“Kit?” Kale’s voice asks in my ear, and I shake my head of thoughts of my morning with Shawn to answer him. I’m sitting on a curb outside of a Bojangles fast-food joint while the guys finish their breakfasts inside, a phone to my ear and my skin melting off.
“Georgia,” I grumble, wiping the sweat off my arms and peeling myself from the curb to find the shade of an overhang. “It’s sticky. Seriously, my skin is like goo right now.”
“I look like a melting wax figure. I swear to God, the insides of my ears are sweating.”
“You’re nasty,” Kale says.
“I know.” I cradle the phone against my shoulder and flap my arms like a chicken to get some airflow. “Don’t you dare bury me in Georgia. Scrape me off the sidewalk and ship me to Antarctica or something.”
My brother chuckles, and I lift the back of my oversized band tank to press my back against the shadowed brick of a nearby building, ignoring the judgmental looks I get from passing pedestrians. “So I take it you’re ready to come home this weekend?” he asks.
My thoughts immediately jump back to Shawn and the way he kissed me in the kitchen this morning. The one morning Adam decided to wake up early, it had to be today. Every damn time Shawn and I start getting too hot, something always happens to hose us down, and I’m not sure if I should be thankful for it or flatten all six tires of the bus.
“No,” I admit, and then I sigh and start pouring my heart out. “Shawn and I—”
“Uuuggghhh,” Kale groans. “I knew it! I knew it.”
I close my eyes behind the dark shades I’m wearing. “I don’t know what’s going to happen when we get home.”
It’s not like I haven’t thought about it a million or two million times. I don’t want us to stay a secret forever, but I’m the one who made us one in the first place, by hiding what we were up to in the kitchen from Joel, and Shawn has been content to keep it that way. How will I look if I change my mind now? Needy. Desperate. Pathetic. Shawn hasn’t said what he wants from me, and I’m too scared of disappointment to ask. I’m too scared of having my heart broken. Again.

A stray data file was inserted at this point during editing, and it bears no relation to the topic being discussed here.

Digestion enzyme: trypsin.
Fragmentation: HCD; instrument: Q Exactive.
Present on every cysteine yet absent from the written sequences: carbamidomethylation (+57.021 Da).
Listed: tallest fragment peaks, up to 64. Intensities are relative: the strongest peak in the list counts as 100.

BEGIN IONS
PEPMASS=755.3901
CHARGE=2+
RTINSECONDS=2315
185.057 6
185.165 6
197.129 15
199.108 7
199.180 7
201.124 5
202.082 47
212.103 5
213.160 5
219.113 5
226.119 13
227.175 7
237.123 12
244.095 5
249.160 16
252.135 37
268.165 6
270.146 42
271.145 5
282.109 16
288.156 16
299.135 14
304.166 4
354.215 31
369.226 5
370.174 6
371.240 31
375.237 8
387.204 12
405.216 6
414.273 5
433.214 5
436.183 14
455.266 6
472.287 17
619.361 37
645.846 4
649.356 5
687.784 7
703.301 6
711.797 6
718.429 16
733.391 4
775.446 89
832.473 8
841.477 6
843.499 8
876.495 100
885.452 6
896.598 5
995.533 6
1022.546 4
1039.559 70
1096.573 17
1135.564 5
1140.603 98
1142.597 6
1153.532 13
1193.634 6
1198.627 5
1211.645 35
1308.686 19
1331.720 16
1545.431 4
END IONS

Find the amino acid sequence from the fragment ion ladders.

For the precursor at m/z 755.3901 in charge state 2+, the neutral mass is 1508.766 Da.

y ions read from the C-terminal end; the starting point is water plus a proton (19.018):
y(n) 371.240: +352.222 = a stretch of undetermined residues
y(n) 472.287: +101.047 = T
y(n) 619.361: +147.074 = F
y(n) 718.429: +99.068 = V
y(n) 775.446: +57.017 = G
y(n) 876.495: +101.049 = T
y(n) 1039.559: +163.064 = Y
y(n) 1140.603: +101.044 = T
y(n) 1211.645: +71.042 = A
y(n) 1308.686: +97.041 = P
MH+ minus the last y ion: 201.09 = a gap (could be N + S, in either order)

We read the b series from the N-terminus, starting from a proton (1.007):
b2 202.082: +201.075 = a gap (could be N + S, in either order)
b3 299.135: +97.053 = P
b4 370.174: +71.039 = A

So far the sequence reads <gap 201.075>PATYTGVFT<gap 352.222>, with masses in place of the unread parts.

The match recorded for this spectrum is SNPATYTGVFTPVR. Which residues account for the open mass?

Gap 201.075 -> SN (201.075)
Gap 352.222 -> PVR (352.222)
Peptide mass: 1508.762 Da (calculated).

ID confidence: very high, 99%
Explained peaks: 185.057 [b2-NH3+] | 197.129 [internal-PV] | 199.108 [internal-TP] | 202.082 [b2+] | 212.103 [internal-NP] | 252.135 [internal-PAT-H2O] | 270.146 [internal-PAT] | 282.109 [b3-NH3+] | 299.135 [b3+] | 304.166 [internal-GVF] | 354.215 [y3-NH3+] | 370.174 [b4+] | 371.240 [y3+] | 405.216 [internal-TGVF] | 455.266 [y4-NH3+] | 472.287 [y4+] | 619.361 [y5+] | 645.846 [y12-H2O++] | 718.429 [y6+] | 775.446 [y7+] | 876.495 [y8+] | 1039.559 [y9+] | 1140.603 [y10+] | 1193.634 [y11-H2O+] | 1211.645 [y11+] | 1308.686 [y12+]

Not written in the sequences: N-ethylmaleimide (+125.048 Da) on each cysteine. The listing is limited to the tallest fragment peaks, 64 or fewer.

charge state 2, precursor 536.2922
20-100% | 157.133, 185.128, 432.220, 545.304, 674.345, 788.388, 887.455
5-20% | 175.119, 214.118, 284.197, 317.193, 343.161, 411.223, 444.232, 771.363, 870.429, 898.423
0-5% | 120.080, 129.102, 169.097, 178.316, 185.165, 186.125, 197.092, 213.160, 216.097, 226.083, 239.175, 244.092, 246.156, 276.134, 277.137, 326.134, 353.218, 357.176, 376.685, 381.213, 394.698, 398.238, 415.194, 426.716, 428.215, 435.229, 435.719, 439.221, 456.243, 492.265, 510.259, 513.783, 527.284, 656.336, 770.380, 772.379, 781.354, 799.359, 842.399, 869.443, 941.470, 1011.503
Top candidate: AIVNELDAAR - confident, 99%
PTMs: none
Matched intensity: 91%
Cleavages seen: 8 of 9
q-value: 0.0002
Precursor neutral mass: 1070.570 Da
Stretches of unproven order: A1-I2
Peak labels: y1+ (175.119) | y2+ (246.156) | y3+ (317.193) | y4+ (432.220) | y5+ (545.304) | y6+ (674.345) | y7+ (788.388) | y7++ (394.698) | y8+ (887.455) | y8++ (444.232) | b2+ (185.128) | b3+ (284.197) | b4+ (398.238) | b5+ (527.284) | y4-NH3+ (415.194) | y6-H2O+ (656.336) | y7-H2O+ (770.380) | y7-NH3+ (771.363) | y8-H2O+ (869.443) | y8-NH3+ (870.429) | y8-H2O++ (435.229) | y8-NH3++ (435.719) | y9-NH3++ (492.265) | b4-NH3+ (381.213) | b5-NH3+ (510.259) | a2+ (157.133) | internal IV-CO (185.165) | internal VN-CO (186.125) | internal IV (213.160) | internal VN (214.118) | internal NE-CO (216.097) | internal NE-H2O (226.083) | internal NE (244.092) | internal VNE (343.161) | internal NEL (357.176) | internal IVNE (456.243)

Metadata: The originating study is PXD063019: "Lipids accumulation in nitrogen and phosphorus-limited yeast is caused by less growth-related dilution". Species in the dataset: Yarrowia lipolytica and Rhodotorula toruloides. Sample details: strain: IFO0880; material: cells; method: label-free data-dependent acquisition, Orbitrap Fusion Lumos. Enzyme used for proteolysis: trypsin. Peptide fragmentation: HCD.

“Did he actually ask you out, or is he just using you as a fuck buddy?” Kale asks.
“We haven’t fucked.”
“Answer the question.”
“I don’t know.”
“How do you not know?”
“I think we’re together,” I say, mostly to appease my brother, because honestly, I’m not sure what I think.
I wipe a layer of sweat off my brow. “I think I’m falling for him again.”
“Bullshit,” Kale says, like I’m his petulant kid sister, which I am. “You love him, and we both know it. You never stopped.”
My twin says out loud what my heart already knows, and there’s no use denying it anymore. “I thought I was over him.”
“Yeah,” Kale says as I wipe my clammy hand on my shorts, “because you’re stupid.”
I slink down against the brick wall until I’m sitting with my knees against my chest. I don’t bother arguing with him, and he doesn’t bother rubbing it in. We both know I’m teetering on the edge of another heartbreak, and we both know I’m going to risk it anyway. Because Shawn has always been worth the risk to me, and these past few weeks have only given me a million more reasons why.
It’s because he puts honey in Adam’s whiskey before shows to help his voice, and because he tapes a bottle of aspirin above Joel’s bunk when he’s doomed to wake with a hangover. It’s because he makes me smile when he smiles, and makes me laugh when he laughs.
Getting to know him—really know him—has only made my feelings for him deeper. What I felt for him when I was fifteen is nothing compared to what I feel for him now—now that I know he feels something for me too, even if I don’t know exactly what that something is.
Kale and I let my confession hang between us, not needing to say anything else because we both know what each other would say. He’d say I need to stop messing with Shawn before I get hurt again. I’d say it’s too late for that. He’d tell me he doesn’t like him. I’d say I know. He’d ask what I plan to do when he does hurt me again. I’d sigh and have no answer to give him.
“Leti wants me to come out to Mom and Dad,” he says, and I’m thankful for the favor he’s doing me by changing the subject.
“Of course he does.”
Leti and Kale really hit it off the night we all went to Out. Even though I texted them to tell them they could sleep on the bus that night before heading home, they never showed up. They partied all night, have talked almost every day since, and have even gone out a few times. I’ve rubbed it in Kale’s face that I told him they’d be perfect together, and he hasn’t denied any of it.
When he goes as quiet as I had, I ask, “What are you going to do?”
“I don’t know.”
“Well, you know what I think.” I push to my feet as the guys file out of Bojangles, with Adam already lighting a cigarette and Joel already complaining about the heat. Shawn has his cell to his ear, and the look he gives me when he sees the way my ripped white tank is clinging to my skin makes my sunburned cheeks blaze even hotter.